Arthur Firstenberg – Newsletter Oct 20, 2021
In 1995, the telecommunications industry was preparing to introduce a dangerous new product to the United States: the digital cell phone. Existing cell phones were analog and expensive, owned mostly by the wealthy, used for only a few minutes at a time. Many were car phones whose antennas were outside the car, not held in one’s hand and not next to one’s brain. Cell phones worked only in or near large cities. The few cell towers that existed were mostly on hilltops, mountaintops, or skyscrapers, not close to where people lived.
The problem for the telecommunications industry in 1995 was liability. Microwave radiation was harmful. Cell phones were going to damage everyone’s brain, make people obese, and give millions of people cancer, heart disease and diabetes. And cell towers were going to damage forests, wipe out insects, and torture and kill birds and wildlife.
This was all known. Extensive research had already been done in the United States, Canada, the Soviet Union, Eastern Europe, and elsewhere. Biologist Allan Frey, under contract with the U.S. Navy, was so alarmed by the results of his animal studies that he refused to experiment on humans. “I have seen too much,” he told colleagues at a symposium in 1969. “I very carefully avoid exposure myself, and I have for quite some time now. I do not feel that I can take people into these fields and expose them and in all honesty indicate to them that they are going into something safe.”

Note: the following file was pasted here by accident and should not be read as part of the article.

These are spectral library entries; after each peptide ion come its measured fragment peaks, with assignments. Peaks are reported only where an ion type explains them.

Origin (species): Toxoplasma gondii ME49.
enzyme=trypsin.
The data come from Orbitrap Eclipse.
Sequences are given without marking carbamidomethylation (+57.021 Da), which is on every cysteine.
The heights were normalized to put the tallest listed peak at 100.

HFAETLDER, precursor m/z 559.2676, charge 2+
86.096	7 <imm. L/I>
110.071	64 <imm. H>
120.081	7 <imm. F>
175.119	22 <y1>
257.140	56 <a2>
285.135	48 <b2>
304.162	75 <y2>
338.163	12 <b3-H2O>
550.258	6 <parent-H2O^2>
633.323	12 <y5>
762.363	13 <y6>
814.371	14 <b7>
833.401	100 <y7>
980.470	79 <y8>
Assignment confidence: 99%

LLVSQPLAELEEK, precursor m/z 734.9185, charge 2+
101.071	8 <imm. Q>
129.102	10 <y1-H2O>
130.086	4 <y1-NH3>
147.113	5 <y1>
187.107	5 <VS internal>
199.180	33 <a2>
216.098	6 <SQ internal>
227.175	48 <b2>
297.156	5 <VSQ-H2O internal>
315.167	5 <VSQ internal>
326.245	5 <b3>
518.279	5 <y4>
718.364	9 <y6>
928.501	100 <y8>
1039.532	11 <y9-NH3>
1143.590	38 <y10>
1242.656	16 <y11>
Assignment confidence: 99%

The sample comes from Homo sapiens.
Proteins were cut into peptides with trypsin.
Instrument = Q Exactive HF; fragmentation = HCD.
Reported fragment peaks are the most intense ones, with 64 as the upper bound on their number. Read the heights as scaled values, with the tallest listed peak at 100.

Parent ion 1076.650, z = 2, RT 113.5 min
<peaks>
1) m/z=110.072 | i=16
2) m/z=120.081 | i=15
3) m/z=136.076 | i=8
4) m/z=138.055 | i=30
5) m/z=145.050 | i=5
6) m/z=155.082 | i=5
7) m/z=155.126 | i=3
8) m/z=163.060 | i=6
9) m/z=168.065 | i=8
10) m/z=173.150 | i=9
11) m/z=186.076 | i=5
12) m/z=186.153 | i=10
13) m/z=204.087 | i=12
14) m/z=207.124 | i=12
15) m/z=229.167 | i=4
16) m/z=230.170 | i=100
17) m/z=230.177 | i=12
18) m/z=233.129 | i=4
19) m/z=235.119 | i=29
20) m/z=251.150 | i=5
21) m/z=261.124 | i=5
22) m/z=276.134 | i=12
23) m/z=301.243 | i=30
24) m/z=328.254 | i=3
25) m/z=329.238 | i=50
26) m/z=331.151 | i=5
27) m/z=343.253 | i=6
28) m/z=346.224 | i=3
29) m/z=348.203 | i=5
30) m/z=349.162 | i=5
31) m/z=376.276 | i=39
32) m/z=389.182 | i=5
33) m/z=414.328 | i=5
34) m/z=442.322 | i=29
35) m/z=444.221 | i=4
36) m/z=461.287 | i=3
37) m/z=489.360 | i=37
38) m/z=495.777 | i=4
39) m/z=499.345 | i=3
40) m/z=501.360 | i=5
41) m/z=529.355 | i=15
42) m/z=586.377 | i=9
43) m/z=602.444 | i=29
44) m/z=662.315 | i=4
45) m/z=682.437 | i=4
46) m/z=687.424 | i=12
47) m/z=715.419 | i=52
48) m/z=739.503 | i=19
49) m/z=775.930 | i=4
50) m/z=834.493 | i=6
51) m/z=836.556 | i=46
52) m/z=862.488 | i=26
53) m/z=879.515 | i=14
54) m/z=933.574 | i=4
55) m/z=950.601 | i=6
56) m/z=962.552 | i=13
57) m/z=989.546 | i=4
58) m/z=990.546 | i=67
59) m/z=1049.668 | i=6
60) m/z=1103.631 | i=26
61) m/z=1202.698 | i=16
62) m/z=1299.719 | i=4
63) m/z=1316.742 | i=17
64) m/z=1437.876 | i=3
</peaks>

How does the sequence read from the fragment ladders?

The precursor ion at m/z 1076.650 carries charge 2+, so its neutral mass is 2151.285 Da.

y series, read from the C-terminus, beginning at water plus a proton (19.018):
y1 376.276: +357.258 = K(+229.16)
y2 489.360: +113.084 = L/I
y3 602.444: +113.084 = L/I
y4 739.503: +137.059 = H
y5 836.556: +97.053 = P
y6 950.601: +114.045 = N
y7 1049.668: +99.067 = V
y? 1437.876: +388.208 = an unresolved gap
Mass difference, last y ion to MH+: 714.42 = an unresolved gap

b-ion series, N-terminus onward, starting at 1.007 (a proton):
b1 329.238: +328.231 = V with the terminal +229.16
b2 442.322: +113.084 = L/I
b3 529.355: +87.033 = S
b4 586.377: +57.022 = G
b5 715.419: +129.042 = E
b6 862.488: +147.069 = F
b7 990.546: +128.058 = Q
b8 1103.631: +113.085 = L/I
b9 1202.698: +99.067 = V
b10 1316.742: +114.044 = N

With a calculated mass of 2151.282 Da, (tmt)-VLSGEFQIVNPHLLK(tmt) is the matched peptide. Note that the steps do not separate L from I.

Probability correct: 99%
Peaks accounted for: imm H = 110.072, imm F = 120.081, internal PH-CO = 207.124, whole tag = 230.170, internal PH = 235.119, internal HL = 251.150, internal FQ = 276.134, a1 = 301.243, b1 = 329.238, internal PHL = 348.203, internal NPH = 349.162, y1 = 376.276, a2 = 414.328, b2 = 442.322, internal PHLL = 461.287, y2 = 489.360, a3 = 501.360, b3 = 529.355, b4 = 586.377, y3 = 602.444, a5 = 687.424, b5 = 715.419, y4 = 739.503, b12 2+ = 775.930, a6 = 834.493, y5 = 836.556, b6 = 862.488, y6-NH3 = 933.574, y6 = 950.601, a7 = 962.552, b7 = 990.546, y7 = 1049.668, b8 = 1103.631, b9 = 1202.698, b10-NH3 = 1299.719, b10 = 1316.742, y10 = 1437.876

Frey discovered that microwave radiation damages the blood-brain barrier — the protective barrier that keeps bacteria, viruses and toxic chemicals out of your brain and keeps the inside of your head at a constant pressure, preventing you from having a stroke. He discovered that both people and animals can hear microwaves. He discovered that he could stop a frog’s heart by timing microwave pulses at a precise point in the heart’s rhythm. The power level he used for that experiment was only 0.6 microwatts per square centimeter, thousands of times lower than the radiation from today’s cell phones.
Ophthalmologist Milton Zaret, who had contracts with the U.S. Army, Navy and Air Force, as well as with the Central Intelligence Agency, discovered in the 1960s that low-level microwave radiation causes cataracts. In 1973, he testified before the Commerce Committee of the United States Senate. “There is a clear, present and ever-increasing danger,” he told the senators, “to the entire population of our country from exposure to the entire non-ionizing portion of the electromagnetic spectrum. The dangers cannot be overstated…” Zaret told the committee about patients who not only had cataracts caused by exposure to microwaves, but also malignant tumors, cardiovascular disease, hormonal imbalance, arthritis and mental illness, as well as neurological problems in children born to them. These patients ranged from military personnel exposed to radar to housewives exposed to their microwave ovens.
“The microwave oven leakage standard set by the Bureau of Radiological Health,” he told the committee, “is approximately 1 billion times higher than the total entire microwave spectrum given off by the Sun. It is appalling for these ovens to be permitted to leak at all, let alone for the oven advertisements to encourage our children to have fun learning to cook with them!” The microwave oven leakage standard, today in 2021, is the same as it was in 1973: 5 milliwatts per square centimeter at a distance of 5 centimeters. And the microwave exposure levels to the brain from every cell phone in use today are higher than that.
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